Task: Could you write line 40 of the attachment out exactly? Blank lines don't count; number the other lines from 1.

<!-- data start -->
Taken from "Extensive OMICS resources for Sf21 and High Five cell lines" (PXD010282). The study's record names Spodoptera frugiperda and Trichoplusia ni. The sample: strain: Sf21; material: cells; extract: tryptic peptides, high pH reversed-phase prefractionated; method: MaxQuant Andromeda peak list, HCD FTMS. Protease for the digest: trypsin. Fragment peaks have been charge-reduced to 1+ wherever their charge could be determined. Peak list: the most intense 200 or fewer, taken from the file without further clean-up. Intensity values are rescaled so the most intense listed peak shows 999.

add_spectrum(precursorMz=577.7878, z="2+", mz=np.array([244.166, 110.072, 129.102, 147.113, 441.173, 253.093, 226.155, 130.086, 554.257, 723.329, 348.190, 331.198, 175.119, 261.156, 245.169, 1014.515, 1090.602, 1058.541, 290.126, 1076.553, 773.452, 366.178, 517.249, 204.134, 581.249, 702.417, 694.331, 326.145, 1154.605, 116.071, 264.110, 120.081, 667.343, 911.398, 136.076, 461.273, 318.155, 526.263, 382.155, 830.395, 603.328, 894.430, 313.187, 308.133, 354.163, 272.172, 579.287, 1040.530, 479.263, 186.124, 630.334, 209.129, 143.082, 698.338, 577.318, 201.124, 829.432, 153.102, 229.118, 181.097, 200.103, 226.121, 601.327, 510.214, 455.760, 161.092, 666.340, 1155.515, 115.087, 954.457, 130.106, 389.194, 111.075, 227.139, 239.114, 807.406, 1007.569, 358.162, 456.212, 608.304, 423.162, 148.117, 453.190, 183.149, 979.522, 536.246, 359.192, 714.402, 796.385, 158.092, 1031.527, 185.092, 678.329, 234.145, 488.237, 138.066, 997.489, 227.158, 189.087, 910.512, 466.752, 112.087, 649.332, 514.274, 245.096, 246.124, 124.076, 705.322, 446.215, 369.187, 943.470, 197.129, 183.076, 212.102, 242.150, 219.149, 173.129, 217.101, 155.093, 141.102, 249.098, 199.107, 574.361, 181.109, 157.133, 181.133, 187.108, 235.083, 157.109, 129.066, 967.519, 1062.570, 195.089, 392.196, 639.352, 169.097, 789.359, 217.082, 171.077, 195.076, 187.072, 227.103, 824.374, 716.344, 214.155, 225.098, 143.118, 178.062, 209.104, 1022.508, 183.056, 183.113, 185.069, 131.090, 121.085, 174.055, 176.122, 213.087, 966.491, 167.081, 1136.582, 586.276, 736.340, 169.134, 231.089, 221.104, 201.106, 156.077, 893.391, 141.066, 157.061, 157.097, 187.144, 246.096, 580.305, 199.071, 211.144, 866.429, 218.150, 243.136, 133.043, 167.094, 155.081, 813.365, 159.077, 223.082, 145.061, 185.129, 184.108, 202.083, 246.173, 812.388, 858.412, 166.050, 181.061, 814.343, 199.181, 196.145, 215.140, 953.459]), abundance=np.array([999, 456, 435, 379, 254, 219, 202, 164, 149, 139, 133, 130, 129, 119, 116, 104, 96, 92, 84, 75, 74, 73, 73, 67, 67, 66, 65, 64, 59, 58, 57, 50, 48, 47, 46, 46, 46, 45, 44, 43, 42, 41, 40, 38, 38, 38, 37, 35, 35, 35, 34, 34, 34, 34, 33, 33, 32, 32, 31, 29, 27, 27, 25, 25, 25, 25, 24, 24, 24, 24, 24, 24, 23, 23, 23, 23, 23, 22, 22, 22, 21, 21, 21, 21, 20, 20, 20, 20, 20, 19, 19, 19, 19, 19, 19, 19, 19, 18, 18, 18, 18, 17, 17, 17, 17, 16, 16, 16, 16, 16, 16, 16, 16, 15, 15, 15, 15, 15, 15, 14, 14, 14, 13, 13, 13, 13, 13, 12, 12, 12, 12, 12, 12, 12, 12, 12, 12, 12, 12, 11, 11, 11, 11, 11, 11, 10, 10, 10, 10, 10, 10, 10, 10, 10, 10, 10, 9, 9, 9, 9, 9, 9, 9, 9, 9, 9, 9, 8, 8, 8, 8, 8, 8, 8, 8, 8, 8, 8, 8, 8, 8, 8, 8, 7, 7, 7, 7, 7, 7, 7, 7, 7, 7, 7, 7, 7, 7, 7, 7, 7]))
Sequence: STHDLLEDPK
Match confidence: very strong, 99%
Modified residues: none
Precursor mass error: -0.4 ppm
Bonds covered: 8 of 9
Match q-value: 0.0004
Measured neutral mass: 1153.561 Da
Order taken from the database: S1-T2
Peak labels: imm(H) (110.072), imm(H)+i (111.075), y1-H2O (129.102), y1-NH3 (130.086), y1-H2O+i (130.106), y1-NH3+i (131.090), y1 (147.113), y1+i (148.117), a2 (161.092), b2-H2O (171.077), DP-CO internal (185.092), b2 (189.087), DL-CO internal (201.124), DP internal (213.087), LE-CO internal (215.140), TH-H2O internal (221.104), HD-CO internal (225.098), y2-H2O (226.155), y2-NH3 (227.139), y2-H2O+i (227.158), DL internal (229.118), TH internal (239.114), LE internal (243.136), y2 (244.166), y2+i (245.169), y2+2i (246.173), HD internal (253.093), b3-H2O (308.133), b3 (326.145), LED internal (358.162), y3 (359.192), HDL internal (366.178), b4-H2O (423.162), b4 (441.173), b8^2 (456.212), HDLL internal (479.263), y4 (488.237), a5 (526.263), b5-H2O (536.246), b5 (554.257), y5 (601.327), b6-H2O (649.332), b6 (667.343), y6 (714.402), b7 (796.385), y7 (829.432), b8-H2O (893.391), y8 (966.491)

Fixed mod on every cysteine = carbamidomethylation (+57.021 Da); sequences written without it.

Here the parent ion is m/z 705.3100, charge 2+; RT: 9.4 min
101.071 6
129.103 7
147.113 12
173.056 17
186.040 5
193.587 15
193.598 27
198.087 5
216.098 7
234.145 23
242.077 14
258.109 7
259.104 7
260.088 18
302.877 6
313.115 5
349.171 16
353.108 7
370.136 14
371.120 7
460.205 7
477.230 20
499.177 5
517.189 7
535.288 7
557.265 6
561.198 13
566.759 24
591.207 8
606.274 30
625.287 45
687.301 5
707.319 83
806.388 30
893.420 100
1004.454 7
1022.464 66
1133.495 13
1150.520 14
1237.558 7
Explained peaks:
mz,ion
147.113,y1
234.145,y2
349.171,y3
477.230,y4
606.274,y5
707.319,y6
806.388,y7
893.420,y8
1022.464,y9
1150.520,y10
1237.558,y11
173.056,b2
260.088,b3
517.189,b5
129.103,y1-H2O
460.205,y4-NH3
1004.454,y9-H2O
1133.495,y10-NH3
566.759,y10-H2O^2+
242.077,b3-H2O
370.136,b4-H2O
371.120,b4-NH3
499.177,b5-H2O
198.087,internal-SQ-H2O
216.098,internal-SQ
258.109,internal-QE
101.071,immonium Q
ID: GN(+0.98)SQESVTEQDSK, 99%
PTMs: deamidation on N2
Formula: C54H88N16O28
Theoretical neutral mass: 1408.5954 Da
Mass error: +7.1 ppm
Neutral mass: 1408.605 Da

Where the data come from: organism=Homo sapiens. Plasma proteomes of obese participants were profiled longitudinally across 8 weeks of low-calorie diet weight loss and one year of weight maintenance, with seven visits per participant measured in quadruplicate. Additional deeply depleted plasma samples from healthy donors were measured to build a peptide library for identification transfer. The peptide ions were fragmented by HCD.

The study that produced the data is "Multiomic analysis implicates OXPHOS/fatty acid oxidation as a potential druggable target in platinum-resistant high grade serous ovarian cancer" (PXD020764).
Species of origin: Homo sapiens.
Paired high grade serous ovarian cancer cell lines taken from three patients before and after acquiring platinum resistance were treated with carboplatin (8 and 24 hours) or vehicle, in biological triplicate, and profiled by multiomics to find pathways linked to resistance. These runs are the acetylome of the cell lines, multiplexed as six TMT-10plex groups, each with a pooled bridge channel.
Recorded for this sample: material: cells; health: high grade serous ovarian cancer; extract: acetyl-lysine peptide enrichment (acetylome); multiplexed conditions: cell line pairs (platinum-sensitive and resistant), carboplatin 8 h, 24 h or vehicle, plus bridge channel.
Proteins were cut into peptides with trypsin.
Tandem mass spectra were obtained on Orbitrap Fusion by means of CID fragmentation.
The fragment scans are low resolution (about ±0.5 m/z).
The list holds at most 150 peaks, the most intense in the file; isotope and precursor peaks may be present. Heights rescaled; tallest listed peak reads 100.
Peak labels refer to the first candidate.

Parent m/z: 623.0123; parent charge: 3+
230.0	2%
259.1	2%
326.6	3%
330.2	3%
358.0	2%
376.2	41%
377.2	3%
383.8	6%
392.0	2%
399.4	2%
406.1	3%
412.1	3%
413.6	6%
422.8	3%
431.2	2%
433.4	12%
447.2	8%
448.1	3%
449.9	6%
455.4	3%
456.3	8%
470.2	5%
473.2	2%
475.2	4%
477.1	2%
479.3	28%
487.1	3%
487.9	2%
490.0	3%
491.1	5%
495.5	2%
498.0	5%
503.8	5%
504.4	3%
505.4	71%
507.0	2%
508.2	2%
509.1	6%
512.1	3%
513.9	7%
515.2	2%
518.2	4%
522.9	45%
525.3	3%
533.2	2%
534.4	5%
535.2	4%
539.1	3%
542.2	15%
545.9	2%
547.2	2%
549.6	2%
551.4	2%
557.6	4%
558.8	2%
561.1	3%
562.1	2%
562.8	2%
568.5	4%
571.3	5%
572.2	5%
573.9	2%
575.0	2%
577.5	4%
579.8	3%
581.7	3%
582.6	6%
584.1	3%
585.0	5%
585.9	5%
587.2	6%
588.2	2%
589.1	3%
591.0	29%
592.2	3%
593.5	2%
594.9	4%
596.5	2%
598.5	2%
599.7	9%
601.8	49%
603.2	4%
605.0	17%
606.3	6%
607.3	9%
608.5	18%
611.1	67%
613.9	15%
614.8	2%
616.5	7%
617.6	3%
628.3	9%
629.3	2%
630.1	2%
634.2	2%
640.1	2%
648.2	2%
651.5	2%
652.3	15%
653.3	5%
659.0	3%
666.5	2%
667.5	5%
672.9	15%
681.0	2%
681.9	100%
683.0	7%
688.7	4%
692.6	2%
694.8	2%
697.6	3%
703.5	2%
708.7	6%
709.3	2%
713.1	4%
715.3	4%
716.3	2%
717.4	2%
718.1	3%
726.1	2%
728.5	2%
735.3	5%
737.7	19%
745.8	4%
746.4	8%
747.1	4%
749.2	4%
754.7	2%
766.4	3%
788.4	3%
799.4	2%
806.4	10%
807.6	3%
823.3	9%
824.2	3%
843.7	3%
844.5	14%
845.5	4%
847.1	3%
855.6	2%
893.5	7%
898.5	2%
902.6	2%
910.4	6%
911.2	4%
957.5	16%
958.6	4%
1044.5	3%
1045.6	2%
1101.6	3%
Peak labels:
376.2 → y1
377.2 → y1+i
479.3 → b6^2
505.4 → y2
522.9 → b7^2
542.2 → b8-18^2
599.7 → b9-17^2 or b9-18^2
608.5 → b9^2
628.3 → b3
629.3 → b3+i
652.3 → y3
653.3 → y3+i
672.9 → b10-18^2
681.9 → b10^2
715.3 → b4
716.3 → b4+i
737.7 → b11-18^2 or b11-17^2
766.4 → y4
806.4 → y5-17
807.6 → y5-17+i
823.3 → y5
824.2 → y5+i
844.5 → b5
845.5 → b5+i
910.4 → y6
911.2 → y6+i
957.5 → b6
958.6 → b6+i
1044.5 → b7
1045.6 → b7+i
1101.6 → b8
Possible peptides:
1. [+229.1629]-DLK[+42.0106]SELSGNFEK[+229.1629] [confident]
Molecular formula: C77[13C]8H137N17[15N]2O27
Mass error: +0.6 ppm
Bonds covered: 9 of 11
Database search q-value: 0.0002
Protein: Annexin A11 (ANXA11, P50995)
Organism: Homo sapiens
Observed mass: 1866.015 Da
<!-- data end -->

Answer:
561.198 13